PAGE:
In India, China and Russia, there were once 100,000 wild tigers. Today, only a few thousand survive.
They've disappeared because poachers kill them to sell crushed tiger bone, which is made into a paste that is supposed to kill pain.
The usual solution is to ban the sale of these products. Actor Harrison Ford says in a public-service announcement, "When the buying stops, the killing can, too. Case closed!"
But the case isn't closed. The ban is 33 years old, yet the tigers still disappear.
"If we continue the current approach, … the tiger is doomed," Terry Anderson of PERC, the Property and Environment Research Center (www.perc.org), told me for my ABC special "You Can't Even Talk About It" (http://tinyurl.com/rbjhwm).
Anderson points out that governments have repeatedly failed to save animals by banning their sale. They've failed with the Colobus monkey in West Africa, the alligator in China and now with the tiger in Asia.
How do we save them? Here's an idea. Let's sell them! And eat them!
A hundred years ago, American bison were almost extinct. Why? Because no one owned them and had the incentive to protect them. People just killed them.
Then ranchers began to fence in the bison and farm them. Today, America has half a million bison.
Does America have a shortage of chickens? No. Because we eat them. I realize this is counterintuitive. Expand animal populations by letting people consume them? The conventional thinking seems so much more sensible and sensitive.
But it's simpleminded. In Africa, rhinos were disappearing because poachers killed them for their horns, considered an aphrodisiac. African governments banned the products, but this did little good. A black market, complete with official corruption, arose. The government's game wardens took bribes or slept on the job.
"It was a complete failure," says Dr. Brian Child, who spent 20 years in Africa working to save endangered species. "Wildlife was disappearing everywhere."
What finally worked, he says, was letting landowners own rhinos so they could make money off them from tourism. Suddenly, each tribe had skin in the game, and an incentive to protect its own rhinos.
It's human nature. No government protects resources as effectively as you protect your own property. In Africa, says Anderson, those indifferent security guards suddenly became fierce protectors of their tribal rhinos.
He asked one: "What happens if you catch a poacher? You kill him? He said, 'No, we just beat them up. They go back to their village and don't ever come back.' These people don't tolerate poaching because they want to keep the animals alive. They allow hunting. They allow photography. That is the way to save wildlife."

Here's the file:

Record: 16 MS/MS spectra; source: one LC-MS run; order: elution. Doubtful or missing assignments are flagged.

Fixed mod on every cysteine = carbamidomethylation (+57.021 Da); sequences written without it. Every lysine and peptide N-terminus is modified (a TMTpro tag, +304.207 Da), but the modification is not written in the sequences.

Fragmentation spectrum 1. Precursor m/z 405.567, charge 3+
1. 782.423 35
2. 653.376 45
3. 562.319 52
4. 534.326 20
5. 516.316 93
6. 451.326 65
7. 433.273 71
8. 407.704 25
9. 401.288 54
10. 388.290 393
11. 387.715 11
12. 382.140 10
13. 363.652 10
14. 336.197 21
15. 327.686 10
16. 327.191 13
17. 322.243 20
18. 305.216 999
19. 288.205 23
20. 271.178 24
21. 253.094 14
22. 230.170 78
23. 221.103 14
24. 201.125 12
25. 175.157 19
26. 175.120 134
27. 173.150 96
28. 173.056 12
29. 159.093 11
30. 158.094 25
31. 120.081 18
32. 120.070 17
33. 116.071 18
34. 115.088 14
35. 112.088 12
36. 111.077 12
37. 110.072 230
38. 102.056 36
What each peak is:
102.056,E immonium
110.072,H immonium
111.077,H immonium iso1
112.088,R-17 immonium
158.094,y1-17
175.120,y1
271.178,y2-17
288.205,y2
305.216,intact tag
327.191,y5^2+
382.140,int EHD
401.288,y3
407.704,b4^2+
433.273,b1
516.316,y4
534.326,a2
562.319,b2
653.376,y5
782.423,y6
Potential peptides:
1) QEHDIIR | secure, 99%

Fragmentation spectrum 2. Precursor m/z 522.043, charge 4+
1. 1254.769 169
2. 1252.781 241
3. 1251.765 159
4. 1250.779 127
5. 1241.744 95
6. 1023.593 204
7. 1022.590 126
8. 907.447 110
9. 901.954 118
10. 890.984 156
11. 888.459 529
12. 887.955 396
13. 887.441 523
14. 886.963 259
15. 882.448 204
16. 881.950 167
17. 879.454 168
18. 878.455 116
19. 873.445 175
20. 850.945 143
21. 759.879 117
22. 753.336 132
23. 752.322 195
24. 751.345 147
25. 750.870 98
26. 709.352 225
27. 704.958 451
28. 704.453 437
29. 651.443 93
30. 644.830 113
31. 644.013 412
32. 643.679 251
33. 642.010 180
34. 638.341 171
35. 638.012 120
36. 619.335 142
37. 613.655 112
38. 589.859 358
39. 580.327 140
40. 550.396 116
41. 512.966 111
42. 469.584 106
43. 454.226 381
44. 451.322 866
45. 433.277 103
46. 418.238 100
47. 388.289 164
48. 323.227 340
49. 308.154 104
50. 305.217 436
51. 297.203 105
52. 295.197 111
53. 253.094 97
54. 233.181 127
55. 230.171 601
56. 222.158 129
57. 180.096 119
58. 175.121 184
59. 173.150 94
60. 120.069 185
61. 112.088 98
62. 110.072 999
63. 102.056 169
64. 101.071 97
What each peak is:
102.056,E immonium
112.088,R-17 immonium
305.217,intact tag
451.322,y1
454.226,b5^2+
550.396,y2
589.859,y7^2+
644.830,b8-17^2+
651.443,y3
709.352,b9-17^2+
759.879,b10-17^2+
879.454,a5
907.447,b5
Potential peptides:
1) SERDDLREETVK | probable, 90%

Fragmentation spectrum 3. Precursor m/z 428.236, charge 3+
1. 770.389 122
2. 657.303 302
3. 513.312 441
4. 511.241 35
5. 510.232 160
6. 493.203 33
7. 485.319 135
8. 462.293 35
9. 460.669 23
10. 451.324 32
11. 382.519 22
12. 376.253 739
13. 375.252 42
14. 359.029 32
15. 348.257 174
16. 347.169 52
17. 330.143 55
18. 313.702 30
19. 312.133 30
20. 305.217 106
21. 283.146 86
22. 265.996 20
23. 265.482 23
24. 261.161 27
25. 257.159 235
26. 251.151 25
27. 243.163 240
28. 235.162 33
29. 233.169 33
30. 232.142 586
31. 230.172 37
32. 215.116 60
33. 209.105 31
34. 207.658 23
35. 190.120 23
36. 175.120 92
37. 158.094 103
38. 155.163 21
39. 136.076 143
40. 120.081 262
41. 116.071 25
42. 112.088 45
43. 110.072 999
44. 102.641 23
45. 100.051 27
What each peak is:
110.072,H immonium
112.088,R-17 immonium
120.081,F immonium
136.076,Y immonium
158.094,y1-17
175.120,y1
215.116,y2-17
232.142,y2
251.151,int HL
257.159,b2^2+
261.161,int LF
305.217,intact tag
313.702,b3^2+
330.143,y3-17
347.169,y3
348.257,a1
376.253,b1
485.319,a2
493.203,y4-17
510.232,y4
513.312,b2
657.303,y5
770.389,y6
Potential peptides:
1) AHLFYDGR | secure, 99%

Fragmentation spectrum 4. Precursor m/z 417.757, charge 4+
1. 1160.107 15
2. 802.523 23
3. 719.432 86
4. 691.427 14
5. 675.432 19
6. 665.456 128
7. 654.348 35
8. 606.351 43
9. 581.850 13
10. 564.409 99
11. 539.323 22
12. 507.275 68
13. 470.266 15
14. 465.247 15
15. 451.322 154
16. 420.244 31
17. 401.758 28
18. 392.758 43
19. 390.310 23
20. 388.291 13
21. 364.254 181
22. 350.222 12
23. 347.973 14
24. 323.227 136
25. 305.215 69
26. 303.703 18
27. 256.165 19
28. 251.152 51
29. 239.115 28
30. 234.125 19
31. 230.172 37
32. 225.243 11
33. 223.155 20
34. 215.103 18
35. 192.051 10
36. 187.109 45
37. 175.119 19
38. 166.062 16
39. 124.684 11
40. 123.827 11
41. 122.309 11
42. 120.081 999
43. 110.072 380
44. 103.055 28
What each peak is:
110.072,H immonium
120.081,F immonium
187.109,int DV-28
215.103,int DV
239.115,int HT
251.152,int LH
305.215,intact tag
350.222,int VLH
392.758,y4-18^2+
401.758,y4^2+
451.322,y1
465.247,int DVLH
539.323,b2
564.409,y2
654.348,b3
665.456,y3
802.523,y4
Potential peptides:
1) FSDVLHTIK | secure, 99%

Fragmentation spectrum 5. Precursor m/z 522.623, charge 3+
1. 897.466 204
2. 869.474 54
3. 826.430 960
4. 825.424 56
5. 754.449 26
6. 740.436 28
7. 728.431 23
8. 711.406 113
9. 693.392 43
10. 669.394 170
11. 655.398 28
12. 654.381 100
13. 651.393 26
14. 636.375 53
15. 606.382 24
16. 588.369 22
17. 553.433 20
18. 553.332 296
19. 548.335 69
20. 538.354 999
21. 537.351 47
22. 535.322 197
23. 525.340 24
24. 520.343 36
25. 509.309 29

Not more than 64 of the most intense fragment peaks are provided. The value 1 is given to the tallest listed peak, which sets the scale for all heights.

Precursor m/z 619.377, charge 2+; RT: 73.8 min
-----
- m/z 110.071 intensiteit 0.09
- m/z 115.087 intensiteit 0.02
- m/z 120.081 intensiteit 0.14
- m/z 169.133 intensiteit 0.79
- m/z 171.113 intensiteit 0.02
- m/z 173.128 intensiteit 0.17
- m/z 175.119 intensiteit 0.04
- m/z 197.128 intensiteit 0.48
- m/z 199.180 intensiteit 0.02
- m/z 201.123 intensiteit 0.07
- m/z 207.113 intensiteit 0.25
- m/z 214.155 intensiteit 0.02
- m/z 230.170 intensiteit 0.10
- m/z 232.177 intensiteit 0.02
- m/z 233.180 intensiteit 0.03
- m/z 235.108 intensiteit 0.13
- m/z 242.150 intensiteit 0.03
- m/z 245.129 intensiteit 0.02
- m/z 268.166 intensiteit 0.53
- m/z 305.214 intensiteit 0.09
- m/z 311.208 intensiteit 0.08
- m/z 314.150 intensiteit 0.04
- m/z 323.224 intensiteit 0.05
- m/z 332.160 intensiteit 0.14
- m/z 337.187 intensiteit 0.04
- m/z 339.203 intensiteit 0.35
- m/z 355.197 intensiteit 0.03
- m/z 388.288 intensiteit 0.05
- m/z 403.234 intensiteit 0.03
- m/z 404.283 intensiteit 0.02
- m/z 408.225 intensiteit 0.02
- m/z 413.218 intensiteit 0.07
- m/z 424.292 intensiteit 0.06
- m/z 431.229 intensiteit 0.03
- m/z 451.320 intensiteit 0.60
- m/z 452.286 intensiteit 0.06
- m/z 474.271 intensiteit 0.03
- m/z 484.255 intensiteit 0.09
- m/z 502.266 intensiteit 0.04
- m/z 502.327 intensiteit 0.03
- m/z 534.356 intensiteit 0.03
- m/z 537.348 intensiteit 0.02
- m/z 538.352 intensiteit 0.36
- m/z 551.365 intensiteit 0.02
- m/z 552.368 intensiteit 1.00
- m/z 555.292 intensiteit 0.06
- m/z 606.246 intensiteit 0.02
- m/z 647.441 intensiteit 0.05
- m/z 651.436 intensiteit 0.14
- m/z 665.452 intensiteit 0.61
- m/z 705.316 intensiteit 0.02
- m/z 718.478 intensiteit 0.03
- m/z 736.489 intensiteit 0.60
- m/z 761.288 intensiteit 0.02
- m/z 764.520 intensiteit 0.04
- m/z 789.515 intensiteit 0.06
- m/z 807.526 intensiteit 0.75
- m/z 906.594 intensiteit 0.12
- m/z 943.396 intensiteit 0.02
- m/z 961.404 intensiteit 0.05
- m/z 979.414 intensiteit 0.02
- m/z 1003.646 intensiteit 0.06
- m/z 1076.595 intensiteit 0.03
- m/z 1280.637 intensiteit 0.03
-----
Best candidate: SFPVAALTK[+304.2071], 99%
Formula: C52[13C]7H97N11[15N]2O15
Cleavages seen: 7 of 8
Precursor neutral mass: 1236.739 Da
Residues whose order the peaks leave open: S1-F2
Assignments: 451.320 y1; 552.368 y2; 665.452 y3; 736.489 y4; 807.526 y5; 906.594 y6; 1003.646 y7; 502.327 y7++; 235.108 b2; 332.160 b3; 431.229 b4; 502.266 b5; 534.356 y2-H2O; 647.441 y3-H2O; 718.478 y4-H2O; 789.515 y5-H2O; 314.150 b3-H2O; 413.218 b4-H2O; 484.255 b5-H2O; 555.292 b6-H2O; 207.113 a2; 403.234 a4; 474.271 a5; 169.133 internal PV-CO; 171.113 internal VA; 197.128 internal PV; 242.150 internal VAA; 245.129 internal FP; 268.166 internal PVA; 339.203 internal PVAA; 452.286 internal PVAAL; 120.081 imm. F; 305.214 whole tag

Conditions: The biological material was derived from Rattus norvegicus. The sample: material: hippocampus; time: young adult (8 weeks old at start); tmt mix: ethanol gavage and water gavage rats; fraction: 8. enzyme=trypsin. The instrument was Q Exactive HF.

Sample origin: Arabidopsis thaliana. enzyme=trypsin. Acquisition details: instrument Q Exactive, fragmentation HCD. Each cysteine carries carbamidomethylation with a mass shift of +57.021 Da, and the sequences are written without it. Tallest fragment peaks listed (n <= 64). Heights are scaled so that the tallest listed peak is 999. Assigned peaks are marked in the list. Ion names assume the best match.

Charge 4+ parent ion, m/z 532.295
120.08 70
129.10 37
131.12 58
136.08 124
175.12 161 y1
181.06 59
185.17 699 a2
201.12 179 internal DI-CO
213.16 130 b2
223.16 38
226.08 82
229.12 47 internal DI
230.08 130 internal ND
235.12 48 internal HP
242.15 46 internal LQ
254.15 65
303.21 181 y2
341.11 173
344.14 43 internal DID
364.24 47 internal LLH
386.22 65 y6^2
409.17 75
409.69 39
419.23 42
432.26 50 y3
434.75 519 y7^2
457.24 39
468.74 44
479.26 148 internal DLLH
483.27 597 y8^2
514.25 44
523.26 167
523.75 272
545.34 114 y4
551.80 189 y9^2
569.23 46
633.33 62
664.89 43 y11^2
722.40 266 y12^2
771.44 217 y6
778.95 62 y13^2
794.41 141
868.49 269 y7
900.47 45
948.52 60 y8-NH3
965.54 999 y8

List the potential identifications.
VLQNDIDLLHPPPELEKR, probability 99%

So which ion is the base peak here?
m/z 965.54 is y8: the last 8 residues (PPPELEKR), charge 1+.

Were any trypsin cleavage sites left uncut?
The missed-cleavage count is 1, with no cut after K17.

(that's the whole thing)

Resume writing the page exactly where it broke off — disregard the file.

In China, thousands of tigers survive only because some tiger farms protect them. Their owners hope that next year the Chinese government will lift its ban on tiger product sales. Then they can make money off the traditional medicines.
That would be terrible, American conservation groups say.
"There is no need to farm tigers," says Judy Mills, of Conservation International (www.conservation.org). "[A] survey that we did recently in China … showed that 90 percent of Chinese people actually support the ban."
It's nice that they said that, but half the people polled also said that they'd consumed products they thought contained tiger.
She conceded the point: "We know that Chinese people believe that having a bottle of tiger-bone wine in the cupboard is a nice thing to have around in case somebody has some aches and pains."
So what does it matter if they say they like the ban?
"Our method is working. But to a certain degree, it hasn't had a chance to work."
Please. Thirty-three years? How long can we wait? It's such a conceit for conservation groups to think a government decree can change thousands of years of culture.
What has worked is letting people own and profit from the sale of exotic animals. It's worked with elephants in Zimbabwe, rhinos in southern Africa and the bison in America.
Says Anderson, "If we make animals a marketable product, they will be saved."